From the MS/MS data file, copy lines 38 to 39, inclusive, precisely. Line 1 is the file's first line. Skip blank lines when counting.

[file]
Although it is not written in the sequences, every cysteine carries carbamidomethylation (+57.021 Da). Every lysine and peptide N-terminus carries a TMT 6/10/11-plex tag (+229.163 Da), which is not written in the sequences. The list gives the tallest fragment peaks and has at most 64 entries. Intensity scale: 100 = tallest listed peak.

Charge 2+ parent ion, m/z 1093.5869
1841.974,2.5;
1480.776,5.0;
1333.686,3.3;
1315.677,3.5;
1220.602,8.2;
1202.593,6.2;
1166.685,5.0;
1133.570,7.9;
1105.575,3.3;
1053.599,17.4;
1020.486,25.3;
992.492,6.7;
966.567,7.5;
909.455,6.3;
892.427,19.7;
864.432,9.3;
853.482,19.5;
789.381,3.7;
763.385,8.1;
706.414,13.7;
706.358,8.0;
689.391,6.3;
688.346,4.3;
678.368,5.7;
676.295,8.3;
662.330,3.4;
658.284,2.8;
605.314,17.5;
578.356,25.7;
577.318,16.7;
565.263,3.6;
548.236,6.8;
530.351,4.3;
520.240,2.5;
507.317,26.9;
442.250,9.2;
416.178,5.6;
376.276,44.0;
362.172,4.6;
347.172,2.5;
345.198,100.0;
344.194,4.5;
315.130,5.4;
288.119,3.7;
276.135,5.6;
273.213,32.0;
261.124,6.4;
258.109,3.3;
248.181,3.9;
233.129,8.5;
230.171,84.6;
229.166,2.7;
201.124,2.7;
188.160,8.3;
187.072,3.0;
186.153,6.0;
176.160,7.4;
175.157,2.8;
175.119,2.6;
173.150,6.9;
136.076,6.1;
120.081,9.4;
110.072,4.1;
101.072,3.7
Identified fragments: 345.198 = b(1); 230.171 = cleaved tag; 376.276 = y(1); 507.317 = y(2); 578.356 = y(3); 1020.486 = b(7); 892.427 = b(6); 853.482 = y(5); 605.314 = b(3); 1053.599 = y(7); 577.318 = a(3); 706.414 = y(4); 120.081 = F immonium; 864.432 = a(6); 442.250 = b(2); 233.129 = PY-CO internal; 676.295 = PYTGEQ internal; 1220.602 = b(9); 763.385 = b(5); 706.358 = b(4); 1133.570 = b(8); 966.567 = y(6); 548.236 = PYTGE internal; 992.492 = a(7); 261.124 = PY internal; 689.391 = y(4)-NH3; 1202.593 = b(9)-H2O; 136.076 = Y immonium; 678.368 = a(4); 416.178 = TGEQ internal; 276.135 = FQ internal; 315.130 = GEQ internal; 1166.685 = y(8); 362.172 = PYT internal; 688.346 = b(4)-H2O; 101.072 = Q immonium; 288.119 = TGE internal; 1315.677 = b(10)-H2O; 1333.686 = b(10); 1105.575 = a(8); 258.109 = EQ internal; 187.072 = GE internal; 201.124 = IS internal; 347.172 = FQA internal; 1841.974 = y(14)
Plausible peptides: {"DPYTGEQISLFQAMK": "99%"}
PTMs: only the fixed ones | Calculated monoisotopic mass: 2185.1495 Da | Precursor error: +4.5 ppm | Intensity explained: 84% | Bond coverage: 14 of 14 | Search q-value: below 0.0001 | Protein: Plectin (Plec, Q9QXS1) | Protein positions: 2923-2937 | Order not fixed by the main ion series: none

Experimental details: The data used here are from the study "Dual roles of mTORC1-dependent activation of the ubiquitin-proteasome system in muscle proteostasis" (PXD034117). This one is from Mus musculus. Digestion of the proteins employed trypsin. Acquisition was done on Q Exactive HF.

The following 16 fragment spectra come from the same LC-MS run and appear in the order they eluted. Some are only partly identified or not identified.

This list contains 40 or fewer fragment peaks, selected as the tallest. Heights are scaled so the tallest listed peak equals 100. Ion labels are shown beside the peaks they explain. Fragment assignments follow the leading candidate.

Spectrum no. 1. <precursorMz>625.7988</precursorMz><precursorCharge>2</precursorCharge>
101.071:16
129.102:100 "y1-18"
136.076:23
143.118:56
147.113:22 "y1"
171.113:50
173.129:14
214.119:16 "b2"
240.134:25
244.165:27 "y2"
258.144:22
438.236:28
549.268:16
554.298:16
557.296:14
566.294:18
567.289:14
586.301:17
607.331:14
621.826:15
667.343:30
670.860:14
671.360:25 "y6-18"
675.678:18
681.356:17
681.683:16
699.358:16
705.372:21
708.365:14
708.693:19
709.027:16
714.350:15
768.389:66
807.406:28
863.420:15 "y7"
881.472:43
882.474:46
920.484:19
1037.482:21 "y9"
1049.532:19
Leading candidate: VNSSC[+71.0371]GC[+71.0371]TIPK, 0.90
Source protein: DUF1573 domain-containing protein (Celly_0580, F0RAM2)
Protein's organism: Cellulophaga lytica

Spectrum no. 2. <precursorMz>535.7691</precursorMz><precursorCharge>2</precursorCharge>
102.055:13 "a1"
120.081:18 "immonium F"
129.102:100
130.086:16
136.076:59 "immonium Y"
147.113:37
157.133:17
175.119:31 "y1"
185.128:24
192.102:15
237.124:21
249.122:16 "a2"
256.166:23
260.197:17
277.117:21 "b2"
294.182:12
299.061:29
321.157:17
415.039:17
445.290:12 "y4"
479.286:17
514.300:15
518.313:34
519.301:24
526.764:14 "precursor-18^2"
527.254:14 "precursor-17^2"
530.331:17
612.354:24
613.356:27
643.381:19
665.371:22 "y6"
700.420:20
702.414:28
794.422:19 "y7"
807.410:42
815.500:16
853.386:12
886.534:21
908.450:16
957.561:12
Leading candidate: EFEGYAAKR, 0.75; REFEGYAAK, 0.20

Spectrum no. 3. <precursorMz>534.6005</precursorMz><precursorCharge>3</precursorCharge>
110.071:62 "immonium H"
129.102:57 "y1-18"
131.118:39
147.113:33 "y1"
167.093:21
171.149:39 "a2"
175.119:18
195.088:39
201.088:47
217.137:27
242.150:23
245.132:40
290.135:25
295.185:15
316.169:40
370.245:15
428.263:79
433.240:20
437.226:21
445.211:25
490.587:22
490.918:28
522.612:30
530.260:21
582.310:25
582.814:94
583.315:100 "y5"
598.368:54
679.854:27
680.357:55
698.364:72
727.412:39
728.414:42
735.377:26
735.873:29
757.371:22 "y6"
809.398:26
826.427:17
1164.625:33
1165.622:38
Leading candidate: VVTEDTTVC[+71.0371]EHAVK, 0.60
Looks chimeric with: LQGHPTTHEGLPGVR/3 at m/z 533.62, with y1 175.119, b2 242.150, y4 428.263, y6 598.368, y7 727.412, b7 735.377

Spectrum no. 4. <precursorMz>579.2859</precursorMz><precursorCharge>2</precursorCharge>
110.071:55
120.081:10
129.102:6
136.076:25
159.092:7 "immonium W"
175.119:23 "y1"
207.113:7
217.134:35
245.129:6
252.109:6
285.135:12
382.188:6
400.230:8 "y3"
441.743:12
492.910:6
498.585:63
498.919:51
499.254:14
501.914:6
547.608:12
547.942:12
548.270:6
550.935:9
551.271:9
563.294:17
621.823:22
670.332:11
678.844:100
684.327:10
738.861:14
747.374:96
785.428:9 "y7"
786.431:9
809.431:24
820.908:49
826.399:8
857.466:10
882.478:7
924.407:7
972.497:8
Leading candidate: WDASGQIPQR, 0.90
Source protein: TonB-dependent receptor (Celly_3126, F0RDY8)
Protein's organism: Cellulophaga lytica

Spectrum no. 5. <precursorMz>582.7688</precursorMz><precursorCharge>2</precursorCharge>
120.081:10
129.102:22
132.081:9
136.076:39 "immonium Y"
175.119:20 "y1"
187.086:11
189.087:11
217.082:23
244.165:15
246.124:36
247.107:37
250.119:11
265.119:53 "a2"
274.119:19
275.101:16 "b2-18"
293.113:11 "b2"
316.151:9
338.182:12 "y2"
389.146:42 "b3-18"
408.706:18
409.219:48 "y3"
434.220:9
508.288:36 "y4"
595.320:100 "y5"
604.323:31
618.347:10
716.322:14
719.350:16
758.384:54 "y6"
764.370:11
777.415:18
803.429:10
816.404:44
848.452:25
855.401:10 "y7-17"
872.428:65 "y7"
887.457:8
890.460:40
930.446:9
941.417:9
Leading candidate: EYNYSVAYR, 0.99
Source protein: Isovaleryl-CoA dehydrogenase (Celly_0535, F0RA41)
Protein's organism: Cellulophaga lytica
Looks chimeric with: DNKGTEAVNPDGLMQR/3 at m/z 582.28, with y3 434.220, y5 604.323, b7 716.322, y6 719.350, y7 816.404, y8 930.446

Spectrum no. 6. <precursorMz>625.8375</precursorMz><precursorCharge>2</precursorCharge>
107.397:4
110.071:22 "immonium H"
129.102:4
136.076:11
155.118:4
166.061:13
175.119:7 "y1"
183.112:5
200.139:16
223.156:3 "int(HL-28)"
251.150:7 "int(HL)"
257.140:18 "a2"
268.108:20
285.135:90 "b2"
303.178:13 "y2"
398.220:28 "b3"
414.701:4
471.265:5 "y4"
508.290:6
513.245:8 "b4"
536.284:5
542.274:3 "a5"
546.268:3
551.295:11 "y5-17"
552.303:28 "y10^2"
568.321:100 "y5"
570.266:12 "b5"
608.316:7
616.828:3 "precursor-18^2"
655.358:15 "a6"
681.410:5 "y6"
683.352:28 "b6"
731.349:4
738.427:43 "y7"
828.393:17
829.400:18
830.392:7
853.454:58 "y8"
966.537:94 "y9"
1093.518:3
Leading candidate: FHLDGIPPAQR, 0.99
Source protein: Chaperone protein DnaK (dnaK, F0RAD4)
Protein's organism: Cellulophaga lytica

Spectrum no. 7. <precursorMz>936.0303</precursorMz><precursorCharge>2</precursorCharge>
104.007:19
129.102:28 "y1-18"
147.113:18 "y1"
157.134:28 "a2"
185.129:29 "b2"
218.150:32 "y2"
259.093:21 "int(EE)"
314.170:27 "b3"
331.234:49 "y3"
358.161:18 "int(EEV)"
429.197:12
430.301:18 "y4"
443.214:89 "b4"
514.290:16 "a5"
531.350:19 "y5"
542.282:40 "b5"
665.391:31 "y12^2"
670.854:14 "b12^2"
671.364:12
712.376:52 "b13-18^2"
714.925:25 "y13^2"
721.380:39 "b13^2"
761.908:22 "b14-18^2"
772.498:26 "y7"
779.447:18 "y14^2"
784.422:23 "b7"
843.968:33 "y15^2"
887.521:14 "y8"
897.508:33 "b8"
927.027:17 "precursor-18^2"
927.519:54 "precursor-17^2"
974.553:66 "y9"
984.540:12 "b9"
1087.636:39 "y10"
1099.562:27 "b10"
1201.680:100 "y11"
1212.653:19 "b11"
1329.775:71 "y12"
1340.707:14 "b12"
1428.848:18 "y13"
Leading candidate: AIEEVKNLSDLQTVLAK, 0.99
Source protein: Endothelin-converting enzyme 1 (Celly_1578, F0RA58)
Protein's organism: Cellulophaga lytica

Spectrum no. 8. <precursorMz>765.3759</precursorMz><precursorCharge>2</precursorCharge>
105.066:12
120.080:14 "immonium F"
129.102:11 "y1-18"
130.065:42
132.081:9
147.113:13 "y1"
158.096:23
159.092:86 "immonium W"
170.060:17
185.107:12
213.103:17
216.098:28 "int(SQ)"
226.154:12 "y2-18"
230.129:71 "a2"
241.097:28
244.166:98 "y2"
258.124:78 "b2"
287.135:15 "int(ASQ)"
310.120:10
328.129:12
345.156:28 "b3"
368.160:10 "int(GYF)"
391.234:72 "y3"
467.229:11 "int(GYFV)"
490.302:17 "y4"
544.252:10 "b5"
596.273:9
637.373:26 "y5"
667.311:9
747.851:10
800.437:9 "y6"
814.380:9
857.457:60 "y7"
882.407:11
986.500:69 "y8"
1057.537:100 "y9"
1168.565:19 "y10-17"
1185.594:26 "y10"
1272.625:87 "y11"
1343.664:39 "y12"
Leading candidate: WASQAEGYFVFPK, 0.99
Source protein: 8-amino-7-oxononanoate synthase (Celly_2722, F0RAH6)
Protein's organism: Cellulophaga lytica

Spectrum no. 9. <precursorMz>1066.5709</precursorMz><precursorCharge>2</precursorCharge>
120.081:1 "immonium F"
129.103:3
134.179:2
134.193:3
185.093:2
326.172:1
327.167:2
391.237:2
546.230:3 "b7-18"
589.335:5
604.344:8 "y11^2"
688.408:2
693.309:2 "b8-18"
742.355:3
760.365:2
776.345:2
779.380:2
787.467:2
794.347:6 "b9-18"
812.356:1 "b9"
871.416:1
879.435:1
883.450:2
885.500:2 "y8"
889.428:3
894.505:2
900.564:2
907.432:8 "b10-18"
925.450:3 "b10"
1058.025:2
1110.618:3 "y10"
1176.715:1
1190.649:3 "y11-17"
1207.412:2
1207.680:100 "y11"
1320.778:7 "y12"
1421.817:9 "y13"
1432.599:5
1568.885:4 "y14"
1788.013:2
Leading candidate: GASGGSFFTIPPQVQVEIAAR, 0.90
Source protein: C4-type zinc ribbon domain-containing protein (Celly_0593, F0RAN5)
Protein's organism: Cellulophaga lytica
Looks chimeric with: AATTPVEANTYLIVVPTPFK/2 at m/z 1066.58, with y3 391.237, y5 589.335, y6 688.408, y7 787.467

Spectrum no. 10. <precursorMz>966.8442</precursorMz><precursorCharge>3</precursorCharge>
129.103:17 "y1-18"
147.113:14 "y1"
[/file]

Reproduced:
442.250,9.2;
416.178,5.6;